Sisters Weekend: Anyone who is trying to plug their branded merch that no one asked for. We love low-rent celebrity. We did, however, directly reference Kylie Jenner’s turd-raison lip color for our fictional teen celebutante Gibby Kyle (played by Mary Houlihan).


IFC: Celebrity seems disgusting yet desirable. What’s your POV? Do you crave it, hate it, or both?

Sisters Weekend: A lot of people chase fame. If you’re practical, you’ll likely switch to chasing success and if you’re smart, you’ll hopefully switch to chasing happiness. But also, “We need money. We need hits. Hits bring money, money bring power, power bring fame, fame change the game,” Young Thug.


IFC: Who are your comedy idols?

Sisters Weekend: Mike grew up renting “Monty Python” tapes from the library and staying up late to watch 2000’s SNL, Kat was super into Andy Kaufman and “Kids In The Hall” in high school, and Angelo was heavily influenced by “Strangers With Candy” and Anna Faris in the Scary Movie franchise, so, our comedy heroes mesh from all over. But, also we idolize a lot of the people we work with in NY-  Lorelei Ramirez, Erin Markey, Mary Houlihan, who are all in the film, Amy Zimmer, Ana Fabrega, Patti Harrison, Sam Taggart. Geniuses! All of Em!

IFC: What’s your favorite moment from the film?

Sisters Weekend: I mean…seeing Mary Houlihan scream at an insane Pomeranian on an iPad is pretty great.

See Sisters Weekend right now on IFC’s Comedy Crib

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Reality? Check.

Baroness For Life

Baroness von Sketch Show is available for immediate consumption.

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Baroness von Sketch Show is snowballing as people have taken note of its subtle and not-so-subtle skewering of everyday life. The New York Times, W Magazine, and Vogue have heaped on the praise, but IFC had a few more probing questions…

IFC: To varying degrees, your sketches are simply scripted examples of things that actually happen. What makes real life so messed up?

Aurora: Hubris, Ego and Selfish Desires and lack of empathy.

Carolyn: That we’re trapped together in the 3rd Dimension.

Jenn: 1. Other people 2. Other people’s problems 3. Probably something I did.

IFC: A lot of people I know have watched this show and realized, “Dear god, that’s me.” or “Dear god, that’s true.” Why do people have their blinders on?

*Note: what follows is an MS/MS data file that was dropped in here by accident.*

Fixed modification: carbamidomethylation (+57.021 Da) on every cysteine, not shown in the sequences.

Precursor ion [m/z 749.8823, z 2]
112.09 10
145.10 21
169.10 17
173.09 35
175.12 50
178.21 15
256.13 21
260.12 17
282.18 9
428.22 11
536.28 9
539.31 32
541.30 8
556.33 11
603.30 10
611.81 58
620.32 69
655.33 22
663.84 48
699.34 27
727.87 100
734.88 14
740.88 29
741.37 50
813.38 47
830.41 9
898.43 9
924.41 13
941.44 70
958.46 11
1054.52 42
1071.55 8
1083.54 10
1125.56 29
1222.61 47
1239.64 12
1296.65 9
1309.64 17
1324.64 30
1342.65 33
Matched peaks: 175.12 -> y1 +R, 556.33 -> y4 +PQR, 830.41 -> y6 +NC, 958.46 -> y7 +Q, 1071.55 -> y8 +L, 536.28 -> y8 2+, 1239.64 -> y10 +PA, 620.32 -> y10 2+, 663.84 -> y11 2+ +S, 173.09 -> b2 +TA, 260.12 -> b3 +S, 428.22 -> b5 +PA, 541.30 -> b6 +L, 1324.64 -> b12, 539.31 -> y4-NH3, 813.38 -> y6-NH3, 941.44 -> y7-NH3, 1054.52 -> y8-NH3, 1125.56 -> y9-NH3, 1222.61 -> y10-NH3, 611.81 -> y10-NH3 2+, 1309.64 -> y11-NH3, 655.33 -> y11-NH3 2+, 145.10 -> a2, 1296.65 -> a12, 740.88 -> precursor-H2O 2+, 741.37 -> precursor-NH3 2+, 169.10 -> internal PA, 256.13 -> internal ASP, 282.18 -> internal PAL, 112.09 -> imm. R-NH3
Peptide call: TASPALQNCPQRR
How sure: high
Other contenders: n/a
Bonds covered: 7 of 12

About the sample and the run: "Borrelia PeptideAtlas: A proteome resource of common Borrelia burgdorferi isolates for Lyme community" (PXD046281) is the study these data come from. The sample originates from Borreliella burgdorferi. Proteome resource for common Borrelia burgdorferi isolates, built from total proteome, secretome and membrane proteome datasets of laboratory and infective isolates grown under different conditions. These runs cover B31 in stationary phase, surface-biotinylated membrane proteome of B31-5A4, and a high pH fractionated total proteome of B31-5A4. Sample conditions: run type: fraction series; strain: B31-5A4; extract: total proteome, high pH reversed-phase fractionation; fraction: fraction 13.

Aurora: Because most people when you’re in the middle of a situation, you don’t have the perspective to step back and see yourself because you’re caught up in the moment. That’s the job of comedians is to step back and have a self-awareness about these things, not only saying “You’re doing this,” but also, “You’re not the only one doing this.” It’s a delicate balance of making people feel uncomfortable and comforting them at the same time.


IFC: Unlike a lot of popular sketch comedy, your sketches often focus more on group dynamics vs iconic individual characters. Why do you think that is and why is it important?

Meredith: We consider the show to be more based around human dynamics, not so much characters. If anything we’re more attracted to the energy created by people interacting.

Jenn: So much of life is spent trying to work it out with other people, whether it’s at work, at home, trying to commute to work, or even on Facebook it’s pretty hard to escape the group.

IFC: Are there any comedians out there that you feel are just nailing it?

Aurora: I love Key and Peele. I know that their show is done and I’m in denial about it, but they are amazing because there were many times that I would imagine that Keegan Michael Key was in the scene while writing. If I could picture him saying it, I knew it would work. I also kind of have a crush on Jordan Peele and his performance in Big Mouth. Maya Rudolph also just makes everything amazing. Her puberty demon on Big Mouth is flawless. She did an ad for 7th generation tampons that my son, my husband and myself were singing around the house for weeks. If I could even get anything close to her career, I would be happy. I’m also back in love with Rick and Morty. I don’t know if I have a crush on Justin Roiland, I just really love Rick (maybe even more than Morty). I don’t have a crush on Jerry, the dad, but I have a crush on Chris Parnell because he’s so good at being Jerry.



IFC: If you could go back in time and cast yourselves in any sitcom, which would it be and how would it change?

Carolyn: I’d go back in time and cast us in The Partridge Family.  We’d make an excellent family band. We’d have a laugh, break into song and wear ruffled blouses with velvet jackets.  And of course travel to all our gigs on a Mondrian bus. I feel really confident about this choice.

Meredith: Electric Mayhem from The Muppet Show. It wouldn’t change, they were simply perfect, except… maybe a few more vaginas in the band.

Binge the entire first and second seasons of Baroness von Sketch Show now on and the IFC app.